THE OHIO VALLEY-GREAT LAKES ETHNOHISTORY
ARCHIVES: THE MIAMI COLLECTION
It is noted that the following work from the Miami Archives should be read and considered within the historical context in which it was composed and printed. The opinions expressed and the language used do not reflect the opinions or standards of the Glenn A. Black Laboratory of Archaeology, but are, rather, indicative of thought in that historical moment during which the document was published.
(Fort Pitt, Nov. 30, 1764)
Bouquet, Henry in: [B. M., Add. MSS.
21653, f. 327A, A., Df.] and in
Stevens, et all., The Papers of
Col. Henry Bouquet, Series
NB. The Cocknawaga Indians under Captain Artel's Command proceed to morrow, with the Deputies of the Delawares & Shawanese to Sir Wm Johnson.
The Six hostages of the Delawares are at this Fort, as to the Shawanese We were obliged to leave Two of their Sick upon the Road; One I have sent with a Delaware to the Ouabache & the Miamis to acquaint those Nations of the Peace.
Three I send as Deputies to Sir William Johnson chusing rather to Seize the favourable opportunity of sending them with the cocknawaga Indians, and giving thereby an opportunity to Sir William to conclude the peace with these Two Nations at the Same time, than to give the Trouble of a separate Treaty by waiting for their Deputies who are to come wth the Captives. Besides that these Savages are So fickle and Wavering in their dispositions that there is no dependance upon their Engagements, till they are fulfilled.
I have therefore present no other hostages of that Nation, but they have promised to replace them immediately and for the Mingoes, They have behaved as usual after Striking Seven of our Men [working] here upon the Road & they are run off. That vermin is not worth treating with them; We Shall have however Two other Hostages notwithstanding, of these Bandittes, when their Chief returns from the Lake where I have sent him to inform these Nations of the Peace.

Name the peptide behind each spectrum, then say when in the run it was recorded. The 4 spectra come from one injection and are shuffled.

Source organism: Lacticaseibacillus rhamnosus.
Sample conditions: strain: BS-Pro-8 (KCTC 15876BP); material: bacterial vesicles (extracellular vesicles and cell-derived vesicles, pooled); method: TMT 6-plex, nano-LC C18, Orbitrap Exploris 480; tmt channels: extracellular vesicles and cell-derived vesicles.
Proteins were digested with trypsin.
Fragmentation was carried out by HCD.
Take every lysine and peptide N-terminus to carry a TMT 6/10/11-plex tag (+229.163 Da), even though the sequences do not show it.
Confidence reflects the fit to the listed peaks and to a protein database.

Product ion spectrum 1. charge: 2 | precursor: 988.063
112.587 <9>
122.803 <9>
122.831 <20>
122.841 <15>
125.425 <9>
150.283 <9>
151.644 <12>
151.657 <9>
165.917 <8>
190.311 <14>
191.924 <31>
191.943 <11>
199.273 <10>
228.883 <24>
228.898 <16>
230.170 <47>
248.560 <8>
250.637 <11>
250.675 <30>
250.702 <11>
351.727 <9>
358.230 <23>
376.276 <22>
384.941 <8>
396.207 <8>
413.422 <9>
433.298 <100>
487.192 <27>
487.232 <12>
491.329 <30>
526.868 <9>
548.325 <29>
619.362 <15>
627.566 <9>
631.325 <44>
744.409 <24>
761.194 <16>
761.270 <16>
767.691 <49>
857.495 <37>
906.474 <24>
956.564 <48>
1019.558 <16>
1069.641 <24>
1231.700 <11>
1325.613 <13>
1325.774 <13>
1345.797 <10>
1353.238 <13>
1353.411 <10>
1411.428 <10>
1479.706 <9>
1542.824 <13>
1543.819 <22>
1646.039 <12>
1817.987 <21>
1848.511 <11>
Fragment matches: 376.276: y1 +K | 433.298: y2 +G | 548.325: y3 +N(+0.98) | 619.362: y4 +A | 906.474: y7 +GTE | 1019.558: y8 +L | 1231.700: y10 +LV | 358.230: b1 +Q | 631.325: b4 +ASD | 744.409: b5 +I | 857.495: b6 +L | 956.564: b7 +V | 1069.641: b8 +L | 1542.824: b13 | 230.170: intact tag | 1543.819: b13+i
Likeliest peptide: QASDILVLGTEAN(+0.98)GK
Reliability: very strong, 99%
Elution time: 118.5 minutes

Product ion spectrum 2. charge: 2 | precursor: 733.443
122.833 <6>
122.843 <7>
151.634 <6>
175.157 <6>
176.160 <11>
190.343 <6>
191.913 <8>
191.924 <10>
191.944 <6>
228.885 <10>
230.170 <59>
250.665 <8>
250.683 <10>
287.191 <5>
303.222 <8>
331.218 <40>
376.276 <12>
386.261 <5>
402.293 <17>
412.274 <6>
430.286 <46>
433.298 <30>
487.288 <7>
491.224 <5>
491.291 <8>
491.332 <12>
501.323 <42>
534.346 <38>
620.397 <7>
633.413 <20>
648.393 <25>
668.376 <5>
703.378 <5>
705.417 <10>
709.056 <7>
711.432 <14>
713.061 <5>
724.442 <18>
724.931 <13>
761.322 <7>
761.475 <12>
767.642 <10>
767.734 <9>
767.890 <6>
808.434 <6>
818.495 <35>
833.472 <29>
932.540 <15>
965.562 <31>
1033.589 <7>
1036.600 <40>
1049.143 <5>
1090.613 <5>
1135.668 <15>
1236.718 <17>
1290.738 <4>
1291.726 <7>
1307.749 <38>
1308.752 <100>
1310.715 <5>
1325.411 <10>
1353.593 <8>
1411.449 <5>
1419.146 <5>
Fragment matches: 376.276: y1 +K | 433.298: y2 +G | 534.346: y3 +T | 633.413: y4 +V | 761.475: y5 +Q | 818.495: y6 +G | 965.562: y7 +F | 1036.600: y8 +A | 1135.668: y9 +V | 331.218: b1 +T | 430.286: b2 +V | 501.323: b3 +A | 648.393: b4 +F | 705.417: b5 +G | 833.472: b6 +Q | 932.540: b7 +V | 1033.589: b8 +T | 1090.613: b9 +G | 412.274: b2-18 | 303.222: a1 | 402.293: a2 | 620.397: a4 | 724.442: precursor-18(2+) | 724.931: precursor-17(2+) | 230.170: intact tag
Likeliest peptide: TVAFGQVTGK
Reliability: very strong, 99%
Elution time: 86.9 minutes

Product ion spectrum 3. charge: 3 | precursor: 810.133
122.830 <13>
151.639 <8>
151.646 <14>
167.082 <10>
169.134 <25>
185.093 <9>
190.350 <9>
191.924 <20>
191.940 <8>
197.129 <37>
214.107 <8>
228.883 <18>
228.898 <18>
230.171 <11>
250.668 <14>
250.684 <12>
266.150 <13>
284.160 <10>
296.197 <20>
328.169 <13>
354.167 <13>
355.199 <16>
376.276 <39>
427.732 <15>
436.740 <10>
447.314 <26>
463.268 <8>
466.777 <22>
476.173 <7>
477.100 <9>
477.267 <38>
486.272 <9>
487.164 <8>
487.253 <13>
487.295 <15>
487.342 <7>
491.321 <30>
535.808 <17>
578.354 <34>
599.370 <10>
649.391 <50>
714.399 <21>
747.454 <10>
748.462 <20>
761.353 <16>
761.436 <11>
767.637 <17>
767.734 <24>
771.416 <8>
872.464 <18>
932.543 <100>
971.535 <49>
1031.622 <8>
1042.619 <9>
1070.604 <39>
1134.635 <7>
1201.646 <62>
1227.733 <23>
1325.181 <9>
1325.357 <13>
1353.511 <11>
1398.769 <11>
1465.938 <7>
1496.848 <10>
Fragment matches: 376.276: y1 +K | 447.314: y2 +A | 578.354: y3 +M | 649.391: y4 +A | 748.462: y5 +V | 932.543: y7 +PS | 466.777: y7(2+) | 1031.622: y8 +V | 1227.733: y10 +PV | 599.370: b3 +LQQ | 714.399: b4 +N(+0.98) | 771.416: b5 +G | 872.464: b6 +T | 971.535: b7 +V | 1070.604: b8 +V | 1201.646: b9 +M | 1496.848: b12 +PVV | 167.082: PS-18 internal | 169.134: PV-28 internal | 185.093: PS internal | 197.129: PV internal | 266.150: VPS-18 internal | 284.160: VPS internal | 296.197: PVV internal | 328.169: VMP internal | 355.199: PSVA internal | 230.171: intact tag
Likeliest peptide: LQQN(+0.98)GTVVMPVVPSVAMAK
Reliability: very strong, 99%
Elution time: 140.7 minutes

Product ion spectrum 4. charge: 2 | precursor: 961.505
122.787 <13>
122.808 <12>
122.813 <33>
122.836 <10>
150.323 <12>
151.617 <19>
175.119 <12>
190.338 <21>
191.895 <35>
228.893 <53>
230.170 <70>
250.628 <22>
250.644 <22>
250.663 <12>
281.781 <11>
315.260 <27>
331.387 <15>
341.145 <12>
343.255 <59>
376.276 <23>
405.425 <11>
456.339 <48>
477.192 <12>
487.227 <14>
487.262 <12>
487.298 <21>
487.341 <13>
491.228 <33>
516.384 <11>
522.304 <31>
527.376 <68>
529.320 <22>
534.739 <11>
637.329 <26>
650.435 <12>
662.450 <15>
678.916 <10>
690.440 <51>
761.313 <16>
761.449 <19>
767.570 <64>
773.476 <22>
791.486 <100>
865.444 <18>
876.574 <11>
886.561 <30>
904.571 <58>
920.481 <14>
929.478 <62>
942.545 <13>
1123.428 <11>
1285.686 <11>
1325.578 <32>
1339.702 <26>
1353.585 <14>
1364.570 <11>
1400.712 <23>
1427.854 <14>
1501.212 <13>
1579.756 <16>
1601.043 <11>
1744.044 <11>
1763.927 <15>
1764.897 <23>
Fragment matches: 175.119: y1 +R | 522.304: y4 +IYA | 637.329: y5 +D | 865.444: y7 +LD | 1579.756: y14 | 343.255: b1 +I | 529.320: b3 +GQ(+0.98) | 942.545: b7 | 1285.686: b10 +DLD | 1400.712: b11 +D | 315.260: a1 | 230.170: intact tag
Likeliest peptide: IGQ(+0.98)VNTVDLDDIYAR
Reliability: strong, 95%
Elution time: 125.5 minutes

I Shall now have the honor to answer your Letter to the 9th & 11th Instant which are come too late to execute the Plan you proposed had I been informed sooner of your Intentions, I would have Sent an Officer with some Delawares & Shawanese /tho it is rather too Soon yet to trust them/ to the different Nations you mention; But if you permit me sir, I shall take the Liberty to observe from my Superficial knowledge of the Character of the Savages, that it is not probable this Method would have produced the desired Effect: The distant Tribes would despise and probably insult a Single Messenger, and put us under the disagreeable necessity of suffering tamely that affront, or engaging in to a War with them to obtain a precarious satisfaction.
Those Nations being extremely disposed against us owing to the perfidious Insinuations of the French, & the contemptible Light in which they represent us, They would neither believe our offers sincere, nor think, us able to inforce them.
The dread of English Power is in my humble opinion the only motive capable of Making a Solid Impression upon their minds and they must be convinced by their own Eyes that it is not out of necessity but out of regard for them that we offer them our alliance. And I doubt whether we Shall ever root out the French Interest in that Country till we make our appearance in it with a Force Sufficient to make ourselves respectable and awe both the French & the Savages. The force of power well established will facilitate ever after any Negotiation with them, and We might afterwards with safety reduce the Garrisons & Send Messages and even a thousand orders by a Single Messenger But not before.
Return to TOC, p. 17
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